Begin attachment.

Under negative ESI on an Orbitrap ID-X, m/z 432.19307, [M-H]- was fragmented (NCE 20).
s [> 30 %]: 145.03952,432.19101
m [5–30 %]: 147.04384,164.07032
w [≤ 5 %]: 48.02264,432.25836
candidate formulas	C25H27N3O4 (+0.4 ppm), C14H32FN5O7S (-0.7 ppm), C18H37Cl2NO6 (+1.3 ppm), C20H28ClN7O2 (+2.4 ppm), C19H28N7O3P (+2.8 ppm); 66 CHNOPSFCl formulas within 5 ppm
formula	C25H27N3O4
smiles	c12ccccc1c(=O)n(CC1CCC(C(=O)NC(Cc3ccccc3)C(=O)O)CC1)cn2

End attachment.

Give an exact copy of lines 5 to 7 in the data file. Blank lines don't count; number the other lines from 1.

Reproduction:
candidate formulas	C25H27N3O4 (+0.4 ppm), C14H32FN5O7S (-0.7 ppm), C18H37Cl2NO6 (+1.3 ppm), C20H28ClN7O2 (+2.4 ppm), C19H28N7O3P (+2.8 ppm); 66 CHNOPSFCl formulas within 5 ppm
formula	C25H27N3O4
smiles	c12ccccc1c(=O)n(CC1CCC(C(=O)NC(Cc3ccccc3)C(=O)O)CC1)cn2